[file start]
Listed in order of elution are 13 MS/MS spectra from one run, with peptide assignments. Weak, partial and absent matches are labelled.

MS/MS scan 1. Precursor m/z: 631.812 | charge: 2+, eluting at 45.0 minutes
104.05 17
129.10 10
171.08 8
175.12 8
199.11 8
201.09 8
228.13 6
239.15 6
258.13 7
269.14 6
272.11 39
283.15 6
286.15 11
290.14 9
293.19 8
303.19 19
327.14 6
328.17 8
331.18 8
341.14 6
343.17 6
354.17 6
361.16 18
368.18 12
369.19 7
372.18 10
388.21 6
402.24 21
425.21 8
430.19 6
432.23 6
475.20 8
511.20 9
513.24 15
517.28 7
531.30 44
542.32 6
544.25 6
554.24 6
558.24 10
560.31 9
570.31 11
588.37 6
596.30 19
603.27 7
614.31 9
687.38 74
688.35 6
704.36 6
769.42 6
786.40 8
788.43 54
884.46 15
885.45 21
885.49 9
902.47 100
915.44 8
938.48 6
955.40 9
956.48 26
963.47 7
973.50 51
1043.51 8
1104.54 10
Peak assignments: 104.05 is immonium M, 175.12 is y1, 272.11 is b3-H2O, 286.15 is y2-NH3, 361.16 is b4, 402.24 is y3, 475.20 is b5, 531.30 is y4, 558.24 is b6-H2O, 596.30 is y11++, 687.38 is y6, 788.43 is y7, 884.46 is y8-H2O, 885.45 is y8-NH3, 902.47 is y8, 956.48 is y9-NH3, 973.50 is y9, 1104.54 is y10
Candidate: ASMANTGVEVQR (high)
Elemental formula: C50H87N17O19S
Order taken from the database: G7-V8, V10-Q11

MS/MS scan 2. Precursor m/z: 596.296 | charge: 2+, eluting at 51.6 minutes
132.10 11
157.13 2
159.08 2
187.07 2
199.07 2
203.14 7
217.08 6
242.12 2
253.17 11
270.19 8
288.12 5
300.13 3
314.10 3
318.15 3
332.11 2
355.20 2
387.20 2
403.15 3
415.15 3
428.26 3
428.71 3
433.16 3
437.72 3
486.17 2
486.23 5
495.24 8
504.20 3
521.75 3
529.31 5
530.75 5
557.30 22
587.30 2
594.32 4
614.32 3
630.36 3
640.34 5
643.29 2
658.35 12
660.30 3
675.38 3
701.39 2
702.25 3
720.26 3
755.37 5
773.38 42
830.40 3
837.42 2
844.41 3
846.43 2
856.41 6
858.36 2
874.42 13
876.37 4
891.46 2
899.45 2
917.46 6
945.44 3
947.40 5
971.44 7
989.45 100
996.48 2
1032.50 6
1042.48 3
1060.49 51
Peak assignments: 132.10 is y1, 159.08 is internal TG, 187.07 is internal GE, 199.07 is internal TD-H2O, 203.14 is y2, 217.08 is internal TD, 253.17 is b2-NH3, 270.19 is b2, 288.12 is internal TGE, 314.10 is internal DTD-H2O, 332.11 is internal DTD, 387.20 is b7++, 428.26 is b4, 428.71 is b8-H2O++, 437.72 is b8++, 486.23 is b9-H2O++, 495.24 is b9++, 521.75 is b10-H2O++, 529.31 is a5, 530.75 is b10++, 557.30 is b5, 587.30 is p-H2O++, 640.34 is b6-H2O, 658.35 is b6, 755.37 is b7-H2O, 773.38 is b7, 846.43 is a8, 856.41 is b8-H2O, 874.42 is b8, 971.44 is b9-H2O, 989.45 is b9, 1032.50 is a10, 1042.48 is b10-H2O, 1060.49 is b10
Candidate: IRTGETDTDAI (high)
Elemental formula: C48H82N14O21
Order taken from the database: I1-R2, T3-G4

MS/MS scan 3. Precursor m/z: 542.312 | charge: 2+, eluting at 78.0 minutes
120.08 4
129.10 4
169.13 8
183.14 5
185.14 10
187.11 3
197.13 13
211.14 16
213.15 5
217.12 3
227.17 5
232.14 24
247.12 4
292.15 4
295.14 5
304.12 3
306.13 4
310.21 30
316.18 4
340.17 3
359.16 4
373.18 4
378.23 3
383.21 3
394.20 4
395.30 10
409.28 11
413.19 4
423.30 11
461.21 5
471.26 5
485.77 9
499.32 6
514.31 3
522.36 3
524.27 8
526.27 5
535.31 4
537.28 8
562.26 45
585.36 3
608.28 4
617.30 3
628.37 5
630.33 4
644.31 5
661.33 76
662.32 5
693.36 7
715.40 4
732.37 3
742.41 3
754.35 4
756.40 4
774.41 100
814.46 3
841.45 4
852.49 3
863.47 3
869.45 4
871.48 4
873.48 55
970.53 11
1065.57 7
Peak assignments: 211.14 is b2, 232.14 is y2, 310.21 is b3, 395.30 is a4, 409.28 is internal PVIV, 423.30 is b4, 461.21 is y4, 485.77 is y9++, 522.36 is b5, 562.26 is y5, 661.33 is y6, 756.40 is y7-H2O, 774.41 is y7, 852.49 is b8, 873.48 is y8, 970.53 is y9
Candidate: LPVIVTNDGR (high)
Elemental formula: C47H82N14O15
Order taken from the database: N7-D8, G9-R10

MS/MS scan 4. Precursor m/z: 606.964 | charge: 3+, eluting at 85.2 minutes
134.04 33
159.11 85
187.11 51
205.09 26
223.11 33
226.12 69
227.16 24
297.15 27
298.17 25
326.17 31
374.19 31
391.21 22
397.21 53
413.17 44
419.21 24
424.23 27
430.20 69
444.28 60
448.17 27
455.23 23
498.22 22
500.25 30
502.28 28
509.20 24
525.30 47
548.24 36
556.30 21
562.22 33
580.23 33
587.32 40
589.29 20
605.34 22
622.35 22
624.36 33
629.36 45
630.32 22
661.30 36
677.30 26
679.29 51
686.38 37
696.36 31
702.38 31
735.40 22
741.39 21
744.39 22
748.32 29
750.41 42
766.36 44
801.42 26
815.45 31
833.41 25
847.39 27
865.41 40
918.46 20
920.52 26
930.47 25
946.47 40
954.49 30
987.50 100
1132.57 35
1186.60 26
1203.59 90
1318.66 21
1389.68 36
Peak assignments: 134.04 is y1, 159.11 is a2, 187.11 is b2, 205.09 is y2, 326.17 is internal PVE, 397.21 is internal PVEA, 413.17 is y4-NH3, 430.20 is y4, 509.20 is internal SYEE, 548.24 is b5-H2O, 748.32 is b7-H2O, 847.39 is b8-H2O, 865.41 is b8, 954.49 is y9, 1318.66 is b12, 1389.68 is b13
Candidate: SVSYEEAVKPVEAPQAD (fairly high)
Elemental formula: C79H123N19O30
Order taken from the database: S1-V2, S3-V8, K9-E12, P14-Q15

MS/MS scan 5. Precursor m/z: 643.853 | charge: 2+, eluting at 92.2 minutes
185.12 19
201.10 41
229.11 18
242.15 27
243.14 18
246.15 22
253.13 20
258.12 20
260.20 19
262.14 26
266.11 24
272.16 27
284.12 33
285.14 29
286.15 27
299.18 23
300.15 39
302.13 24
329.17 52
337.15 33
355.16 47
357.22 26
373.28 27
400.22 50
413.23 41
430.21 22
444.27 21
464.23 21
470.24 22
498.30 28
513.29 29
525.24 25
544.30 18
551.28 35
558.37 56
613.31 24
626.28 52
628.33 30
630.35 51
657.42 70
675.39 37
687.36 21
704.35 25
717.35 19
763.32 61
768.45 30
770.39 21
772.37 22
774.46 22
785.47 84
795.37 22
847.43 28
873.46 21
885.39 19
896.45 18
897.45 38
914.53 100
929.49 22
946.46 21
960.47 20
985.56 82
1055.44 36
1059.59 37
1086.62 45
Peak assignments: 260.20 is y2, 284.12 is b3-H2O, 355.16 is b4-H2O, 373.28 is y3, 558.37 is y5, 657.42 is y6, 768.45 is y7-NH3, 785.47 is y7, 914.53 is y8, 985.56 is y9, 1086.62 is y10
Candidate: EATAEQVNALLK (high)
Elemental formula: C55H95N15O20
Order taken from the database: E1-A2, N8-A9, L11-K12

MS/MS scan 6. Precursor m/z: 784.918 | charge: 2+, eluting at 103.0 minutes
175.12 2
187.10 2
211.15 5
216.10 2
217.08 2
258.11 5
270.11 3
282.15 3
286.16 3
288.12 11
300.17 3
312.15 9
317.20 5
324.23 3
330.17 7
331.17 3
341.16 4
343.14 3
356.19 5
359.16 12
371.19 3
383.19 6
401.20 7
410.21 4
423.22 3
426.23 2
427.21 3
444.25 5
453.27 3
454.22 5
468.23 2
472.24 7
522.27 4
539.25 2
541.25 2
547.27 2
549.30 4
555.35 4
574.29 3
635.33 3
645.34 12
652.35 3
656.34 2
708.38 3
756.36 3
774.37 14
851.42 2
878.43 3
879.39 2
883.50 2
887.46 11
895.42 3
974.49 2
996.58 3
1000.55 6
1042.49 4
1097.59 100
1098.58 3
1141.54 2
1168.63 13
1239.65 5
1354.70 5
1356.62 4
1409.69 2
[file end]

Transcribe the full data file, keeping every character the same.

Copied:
Listed in order of elution are 13 MS/MS spectra from one run, with peptide assignments. Weak, partial and absent matches are labelled.

MS/MS scan 1. Precursor m/z: 631.812 | charge: 2+, eluting at 45.0 minutes
104.05 17
129.10 10
171.08 8
175.12 8
199.11 8
201.09 8
228.13 6
239.15 6
258.13 7
269.14 6
272.11 39
283.15 6
286.15 11
290.14 9
293.19 8
303.19 19
327.14 6
328.17 8
331.18 8
341.14 6
343.17 6
354.17 6
361.16 18
368.18 12
369.19 7
372.18 10
388.21 6
402.24 21
425.21 8
430.19 6
432.23 6
475.20 8
511.20 9
513.24 15
517.28 7
531.30 44
542.32 6
544.25 6
554.24 6
558.24 10
560.31 9
570.31 11
588.37 6
596.30 19
603.27 7
614.31 9
687.38 74
688.35 6
704.36 6
769.42 6
786.40 8
788.43 54
884.46 15
885.45 21
885.49 9
902.47 100
915.44 8
938.48 6
955.40 9
956.48 26
963.47 7
973.50 51
1043.51 8
1104.54 10
Peak assignments: 104.05 is immonium M, 175.12 is y1, 272.11 is b3-H2O, 286.15 is y2-NH3, 361.16 is b4, 402.24 is y3, 475.20 is b5, 531.30 is y4, 558.24 is b6-H2O, 596.30 is y11++, 687.38 is y6, 788.43 is y7, 884.46 is y8-H2O, 885.45 is y8-NH3, 902.47 is y8, 956.48 is y9-NH3, 973.50 is y9, 1104.54 is y10
Candidate: ASMANTGVEVQR (high)
Elemental formula: C50H87N17O19S
Order taken from the database: G7-V8, V10-Q11

MS/MS scan 2. Precursor m/z: 596.296 | charge: 2+, eluting at 51.6 minutes
132.10 11
157.13 2
159.08 2
187.07 2
199.07 2
203.14 7
217.08 6
242.12 2
253.17 11
270.19 8
288.12 5
300.13 3
314.10 3
318.15 3
332.11 2
355.20 2
387.20 2
403.15 3
415.15 3
428.26 3
428.71 3
433.16 3
437.72 3
486.17 2
486.23 5
495.24 8
504.20 3
521.75 3
529.31 5
530.75 5
557.30 22
587.30 2
594.32 4
614.32 3
630.36 3
640.34 5
643.29 2
658.35 12
660.30 3
675.38 3
701.39 2
702.25 3
720.26 3
755.37 5
773.38 42
830.40 3
837.42 2
844.41 3
846.43 2
856.41 6
858.36 2
874.42 13
876.37 4
891.46 2
899.45 2
917.46 6
945.44 3
947.40 5
971.44 7
989.45 100
996.48 2
1032.50 6
1042.48 3
1060.49 51
Peak assignments: 132.10 is y1, 159.08 is internal TG, 187.07 is internal GE, 199.07 is internal TD-H2O, 203.14 is y2, 217.08 is internal TD, 253.17 is b2-NH3, 270.19 is b2, 288.12 is internal TGE, 314.10 is internal DTD-H2O, 332.11 is internal DTD, 387.20 is b7++, 428.26 is b4, 428.71 is b8-H2O++, 437.72 is b8++, 486.23 is b9-H2O++, 495.24 is b9++, 521.75 is b10-H2O++, 529.31 is a5, 530.75 is b10++, 557.30 is b5, 587.30 is p-H2O++, 640.34 is b6-H2O, 658.35 is b6, 755.37 is b7-H2O, 773.38 is b7, 846.43 is a8, 856.41 is b8-H2O, 874.42 is b8, 971.44 is b9-H2O, 989.45 is b9, 1032.50 is a10, 1042.48 is b10-H2O, 1060.49 is b10
Candidate: IRTGETDTDAI (high)
Elemental formula: C48H82N14O21
Order taken from the database: I1-R2, T3-G4

MS/MS scan 3. Precursor m/z: 542.312 | charge: 2+, eluting at 78.0 minutes
120.08 4
129.10 4
169.13 8
183.14 5
185.14 10
187.11 3
197.13 13
211.14 16
213.15 5
217.12 3
227.17 5
232.14 24
247.12 4
292.15 4
295.14 5
304.12 3
306.13 4
310.21 30
316.18 4
340.17 3
359.16 4
373.18 4
378.23 3
383.21 3
394.20 4
395.30 10
409.28 11
413.19 4
423.30 11
461.21 5
471.26 5
485.77 9
499.32 6
514.31 3
522.36 3
524.27 8
526.27 5
535.31 4
537.28 8
562.26 45
585.36 3
608.28 4
617.30 3
628.37 5
630.33 4
644.31 5
661.33 76
662.32 5
693.36 7
715.40 4
732.37 3
742.41 3
754.35 4
756.40 4
774.41 100
814.46 3
841.45 4
852.49 3
863.47 3
869.45 4
871.48 4
873.48 55
970.53 11
1065.57 7
Peak assignments: 211.14 is b2, 232.14 is y2, 310.21 is b3, 395.30 is a4, 409.28 is internal PVIV, 423.30 is b4, 461.21 is y4, 485.77 is y9++, 522.36 is b5, 562.26 is y5, 661.33 is y6, 756.40 is y7-H2O, 774.41 is y7, 852.49 is b8, 873.48 is y8, 970.53 is y9
Candidate: LPVIVTNDGR (high)
Elemental formula: C47H82N14O15
Order taken from the database: N7-D8, G9-R10

MS/MS scan 4. Precursor m/z: 606.964 | charge: 3+, eluting at 85.2 minutes
134.04 33
159.11 85
187.11 51
205.09 26
223.11 33
226.12 69
227.16 24
297.15 27
298.17 25
326.17 31
374.19 31
391.21 22
397.21 53
413.17 44
419.21 24
424.23 27
430.20 69
444.28 60
448.17 27
455.23 23
498.22 22
500.25 30
502.28 28
509.20 24
525.30 47
548.24 36
556.30 21
562.22 33
580.23 33
587.32 40
589.29 20
605.34 22
622.35 22
624.36 33
629.36 45
630.32 22
661.30 36
677.30 26
679.29 51
686.38 37
696.36 31
702.38 31
735.40 22
741.39 21
744.39 22
748.32 29
750.41 42
766.36 44
801.42 26
815.45 31
833.41 25
847.39 27
865.41 40
918.46 20
920.52 26
930.47 25
946.47 40
954.49 30
987.50 100
1132.57 35
1186.60 26
1203.59 90
1318.66 21
1389.68 36
Peak assignments: 134.04 is y1, 159.11 is a2, 187.11 is b2, 205.09 is y2, 326.17 is internal PVE, 397.21 is internal PVEA, 413.17 is y4-NH3, 430.20 is y4, 509.20 is internal SYEE, 548.24 is b5-H2O, 748.32 is b7-H2O, 847.39 is b8-H2O, 865.41 is b8, 954.49 is y9, 1318.66 is b12, 1389.68 is b13
Candidate: SVSYEEAVKPVEAPQAD (fairly high)
Elemental formula: C79H123N19O30
Order taken from the database: S1-V2, S3-V8, K9-E12, P14-Q15

MS/MS scan 5. Precursor m/z: 643.853 | charge: 2+, eluting at 92.2 minutes
185.12 19
201.10 41
229.11 18
242.15 27
243.14 18
246.15 22
253.13 20
258.12 20
260.20 19
262.14 26
266.11 24
272.16 27
284.12 33
285.14 29
286.15 27
299.18 23
300.15 39
302.13 24
329.17 52
337.15 33
355.16 47
357.22 26
373.28 27
400.22 50
413.23 41
430.21 22
444.27 21
464.23 21
470.24 22
498.30 28
513.29 29
525.24 25
544.30 18
551.28 35
558.37 56
613.31 24
626.28 52
628.33 30
630.35 51
657.42 70
675.39 37
687.36 21
704.35 25
717.35 19
763.32 61
768.45 30
770.39 21
772.37 22
774.46 22
785.47 84
795.37 22
847.43 28
873.46 21
885.39 19
896.45 18
897.45 38
914.53 100
929.49 22
946.46 21
960.47 20
985.56 82
1055.44 36
1059.59 37
1086.62 45
Peak assignments: 260.20 is y2, 284.12 is b3-H2O, 355.16 is b4-H2O, 373.28 is y3, 558.37 is y5, 657.42 is y6, 768.45 is y7-NH3, 785.47 is y7, 914.53 is y8, 985.56 is y9, 1086.62 is y10
Candidate: EATAEQVNALLK (high)
Elemental formula: C55H95N15O20
Order taken from the database: E1-A2, N8-A9, L11-K12

MS/MS scan 6. Precursor m/z: 784.918 | charge: 2+, eluting at 103.0 minutes
175.12 2
187.10 2
211.15 5
216.10 2
217.08 2
258.11 5
270.11 3
282.15 3
286.16 3
288.12 11
300.17 3
312.15 9
317.20 5
324.23 3
330.17 7
331.17 3
341.16 4
343.14 3
356.19 5
359.16 12
371.19 3
383.19 6
401.20 7
410.21 4
423.22 3
426.23 2
427.21 3
444.25 5
453.27 3
454.22 5
468.23 2
472.24 7
522.27 4
539.25 2
541.25 2
547.27 2
549.30 4
555.35 4
574.29 3
635.33 3
645.34 12
652.35 3
656.34 2
708.38 3
756.36 3
774.37 14
851.42 2
878.43 3
879.39 2
883.50 2
887.46 11
895.42 3
974.49 2
996.58 3
1000.55 6
1042.49 4
1097.59 100
1098.58 3
1141.54 2
1168.63 13
1239.65 5
1354.70 5
1356.62 4
1409.69 2